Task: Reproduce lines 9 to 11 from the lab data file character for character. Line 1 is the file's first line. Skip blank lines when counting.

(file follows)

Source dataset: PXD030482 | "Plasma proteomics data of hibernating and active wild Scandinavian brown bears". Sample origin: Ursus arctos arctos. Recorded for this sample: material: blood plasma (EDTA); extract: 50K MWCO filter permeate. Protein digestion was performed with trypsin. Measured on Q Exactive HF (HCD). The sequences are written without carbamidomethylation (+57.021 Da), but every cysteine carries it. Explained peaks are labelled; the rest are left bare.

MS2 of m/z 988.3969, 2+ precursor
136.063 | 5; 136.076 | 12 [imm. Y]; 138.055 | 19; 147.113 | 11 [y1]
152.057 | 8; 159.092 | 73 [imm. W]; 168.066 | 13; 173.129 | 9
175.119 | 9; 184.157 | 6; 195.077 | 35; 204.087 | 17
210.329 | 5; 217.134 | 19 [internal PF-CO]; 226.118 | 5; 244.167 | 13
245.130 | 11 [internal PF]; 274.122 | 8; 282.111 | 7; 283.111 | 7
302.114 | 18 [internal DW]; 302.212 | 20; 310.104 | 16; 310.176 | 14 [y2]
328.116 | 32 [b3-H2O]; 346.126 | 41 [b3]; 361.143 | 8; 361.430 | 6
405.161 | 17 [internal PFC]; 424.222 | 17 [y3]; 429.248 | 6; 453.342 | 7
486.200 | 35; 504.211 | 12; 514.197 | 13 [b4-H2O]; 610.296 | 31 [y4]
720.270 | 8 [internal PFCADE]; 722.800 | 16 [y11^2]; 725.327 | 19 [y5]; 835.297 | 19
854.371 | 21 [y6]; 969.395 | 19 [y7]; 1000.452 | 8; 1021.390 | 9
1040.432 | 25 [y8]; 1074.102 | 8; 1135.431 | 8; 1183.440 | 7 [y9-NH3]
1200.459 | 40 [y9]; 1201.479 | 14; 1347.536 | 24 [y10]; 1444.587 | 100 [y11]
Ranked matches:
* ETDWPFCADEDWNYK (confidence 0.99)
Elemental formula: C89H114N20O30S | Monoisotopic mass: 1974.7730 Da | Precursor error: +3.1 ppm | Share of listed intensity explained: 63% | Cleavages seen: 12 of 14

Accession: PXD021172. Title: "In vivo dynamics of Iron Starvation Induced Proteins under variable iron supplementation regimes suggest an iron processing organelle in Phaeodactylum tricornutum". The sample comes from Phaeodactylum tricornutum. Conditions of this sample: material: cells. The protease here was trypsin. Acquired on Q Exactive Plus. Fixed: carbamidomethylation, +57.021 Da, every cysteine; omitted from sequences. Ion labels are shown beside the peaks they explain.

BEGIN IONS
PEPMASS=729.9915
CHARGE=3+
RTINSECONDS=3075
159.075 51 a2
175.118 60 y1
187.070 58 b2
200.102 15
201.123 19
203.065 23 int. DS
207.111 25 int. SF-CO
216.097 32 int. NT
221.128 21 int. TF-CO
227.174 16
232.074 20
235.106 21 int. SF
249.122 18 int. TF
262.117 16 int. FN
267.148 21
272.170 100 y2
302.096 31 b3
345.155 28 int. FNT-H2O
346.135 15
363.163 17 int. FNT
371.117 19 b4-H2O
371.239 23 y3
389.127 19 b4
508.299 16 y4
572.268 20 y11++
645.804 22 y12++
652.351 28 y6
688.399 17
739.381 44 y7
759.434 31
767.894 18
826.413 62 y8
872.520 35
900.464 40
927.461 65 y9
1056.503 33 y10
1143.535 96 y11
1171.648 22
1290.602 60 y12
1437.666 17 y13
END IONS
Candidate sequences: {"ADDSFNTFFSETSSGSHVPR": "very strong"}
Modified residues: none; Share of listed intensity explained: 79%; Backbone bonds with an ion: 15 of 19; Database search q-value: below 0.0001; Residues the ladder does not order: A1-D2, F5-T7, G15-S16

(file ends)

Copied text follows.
328.116 | 32 [b3-H2O]; 346.126 | 41 [b3]; 361.143 | 8; 361.430 | 6
405.161 | 17 [internal PFC]; 424.222 | 17 [y3]; 429.248 | 6; 453.342 | 7
486.200 | 35; 504.211 | 12; 514.197 | 13 [b4-H2O]; 610.296 | 31 [y4]